Blame game continues as more details on forged letters to Congress come to light
Officials at the American Coalition for Clean Coal Electricity (ACCCE) are claiming to be victims of the forged anti-climate bill letters sent to three members of Congress earlier this summer, but a background document released by the organization reveals that its leaders knew about the fake letters before the House voted on climate legislation.
In the document [PDF], ACCCE says it was made aware of the forged letters on June 24, 2009 — two days before lawmakers narrowly approved the climate bill, better known as Waxman-Markey. The document shows that the coal group made no effort to inform lawmakers about the forged letter before the vote.
ACCCE is pointing fingers at two consulting firms that were doing grassroots organizing work in the coal industry’s behalf. One of those firms, Bonner & Associates, admitted this week that one of its employees was the source of forged letters sent to Rep. Tom Perriello, a first-term Democrat whose district is located in central Virginia. The letters purported to be from people associated with the Hispanic community group Creciendo Juntos and urged Perriello to vote no on Waxman-Markey. Perriello ultimately voted for the bill.
According to the ACCCE document, the coalition contracted the grassroots organizing to Hawthorn Group, which in turn hired Bonner & Associates “to do limited outreach earlier this year” on the climate and energy bill. In a public statement issued Monday, ACCCE put the blame on Bonner & Associates, stating “the community groups involved, the Members of Congress who received the fraudulent letters, as well as ACCCE, were all victimized by this misconduct.”
“ACCCE has always maintained high ethical and professional standards. In this case, the standards and practices that we require for grassroots advocacy outreach were not adhered to by Bonner and Associates,” the group’s leader, Stephen L. Miller, said in a statement.
ACCCE pins the blame for failing to notify Perriello on Hawthorn and/or Bonner & Associates:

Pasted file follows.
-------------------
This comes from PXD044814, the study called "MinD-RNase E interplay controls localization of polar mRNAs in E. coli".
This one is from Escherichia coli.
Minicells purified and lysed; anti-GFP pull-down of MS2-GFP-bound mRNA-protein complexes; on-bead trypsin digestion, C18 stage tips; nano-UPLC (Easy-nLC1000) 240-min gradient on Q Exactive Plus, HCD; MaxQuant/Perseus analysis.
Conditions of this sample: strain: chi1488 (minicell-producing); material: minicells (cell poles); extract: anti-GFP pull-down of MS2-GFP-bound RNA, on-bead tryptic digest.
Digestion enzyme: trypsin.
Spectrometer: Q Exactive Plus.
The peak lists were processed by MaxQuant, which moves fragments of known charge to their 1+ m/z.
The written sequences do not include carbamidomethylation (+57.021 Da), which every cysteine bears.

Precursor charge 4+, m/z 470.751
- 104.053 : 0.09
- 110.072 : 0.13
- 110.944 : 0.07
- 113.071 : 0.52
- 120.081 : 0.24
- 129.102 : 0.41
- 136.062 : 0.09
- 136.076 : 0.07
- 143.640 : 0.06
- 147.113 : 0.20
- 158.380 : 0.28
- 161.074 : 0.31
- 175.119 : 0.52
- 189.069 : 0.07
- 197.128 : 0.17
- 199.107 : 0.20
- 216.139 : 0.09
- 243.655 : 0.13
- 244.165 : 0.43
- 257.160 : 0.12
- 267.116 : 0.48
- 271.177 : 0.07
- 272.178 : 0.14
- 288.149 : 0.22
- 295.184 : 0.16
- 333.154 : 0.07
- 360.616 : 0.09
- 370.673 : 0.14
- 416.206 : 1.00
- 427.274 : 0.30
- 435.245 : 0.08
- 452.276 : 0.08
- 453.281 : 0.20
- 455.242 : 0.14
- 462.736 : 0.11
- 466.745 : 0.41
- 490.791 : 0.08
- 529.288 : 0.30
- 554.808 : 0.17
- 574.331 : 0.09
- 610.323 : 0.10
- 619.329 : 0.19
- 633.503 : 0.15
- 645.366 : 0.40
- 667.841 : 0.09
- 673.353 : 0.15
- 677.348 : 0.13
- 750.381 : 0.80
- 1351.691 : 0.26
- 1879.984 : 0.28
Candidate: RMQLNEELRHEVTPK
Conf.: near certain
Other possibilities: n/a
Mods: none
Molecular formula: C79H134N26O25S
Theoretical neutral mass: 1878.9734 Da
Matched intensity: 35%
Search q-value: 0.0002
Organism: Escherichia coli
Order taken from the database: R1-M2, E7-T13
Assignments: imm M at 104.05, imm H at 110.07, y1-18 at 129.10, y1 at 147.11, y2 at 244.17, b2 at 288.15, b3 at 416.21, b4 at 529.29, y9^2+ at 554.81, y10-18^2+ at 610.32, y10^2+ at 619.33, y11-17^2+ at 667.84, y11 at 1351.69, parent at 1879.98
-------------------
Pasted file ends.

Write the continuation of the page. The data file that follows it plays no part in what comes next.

[W]e were assured by Hawthorn that senior management with Bonner and Associates had committed to making personal contacts with the affected organizations and the congressional offices who received falsified letters. Throughout this process, ACCCE has been told that Bonner and Associates had made contacts with the affected organizations and was continuing to make contacts with congressional offices. It was only by reading last Friday’s media accounts that we learned that these matters had not been satisfactorily resolved.
Grist talked with ACCCE Vice President of Media Relations Lisa Camooso Miller on Tuesday, seeking clarification as to whether ACCCE had ever attempted to let the representatives know about the fake letters sent by a group that had been subcontracted to work on the group’s behalf. Miller deferred to the question to Hawthorn. “I’m afraid that’s a question you’re going to have to ask the Hawthorn Group, because they are the consultant that was dealing with those things at the time,” she told Grist.
“The document describes that we had every confidence at that time from Hawthorn Group that Bonner & Associates had reached out to the Congressional members,” Miller said in a follow-up email. “It wasn’t until last Friday that a Charlottesville paper disclosed that that had not happened. That is why we personally reached out to each one of those members yesterday.”
Calls to Hawthorn Group were not returned before this story was posted online. In an interview today with The Washington Post, a Hawthorn spokesman blamed Bonner & Associates for the forged letters.
A spokesperson for Perriello said the congressman’s office did not receive any notice of the forgeries from Bonner & Associates, Hawthorn Group, or ACCCE. Perriello learned of the forgeries last week, when Creciendo Juntos contacted his office, though the spokesperson said the office earlier suspected the letter might be a forgery. ACCCE contacted Perriello’s office on Monday, expressing interest in meeting with the representative, but that was the first time his office had heard directly from ACCCE directly regarding the letters.
ACCCE’s background document confirms that Reps. Kathy Dahlkemper and Chris Carney, both Democrats from Pennsylvania, also received fake letters opposing the climate bill. Both lawmakers opposed the legislation; calls requesting comment and additional information from their offices were not returned.
UPDATE: Hawthorn posted a statement on its website Tuesday night from the group’s chief operating officer, Michael Coe, placing the blame on Bonner:
After completion of the project, Mr. Bonner informed Hawthorn that in addition to the legitimate letters resulting from their work, some falsified letters had been delivered to a few legislators. This violated Bonner’s own quality control and verification process that we understood was in place before we hired him. Hawthorn immediately terminated our work with Bonner and promptly advised ACCCE of the identified falsified letters and informed ACCCE that Mr. Bonner had agreed to follow up with the congressional offices and organizations to inform them and to apologize on behalf of Bonner & Associates. Only subsequently did Hawthorn learn that Bonner had failed to reach the congressional offices to properly advise them.
The Hawthorn Group deeply regrets that Bonner & Associates caused the fabricated letters to be sent to the congressional offices and its failure to follow up appropriately when they discovered the error. We maintain the highest ethical and quality control standards for our work, and nothing like this has happened in our 17 years in business. We are taking steps to ensure that it doesn’t happen again.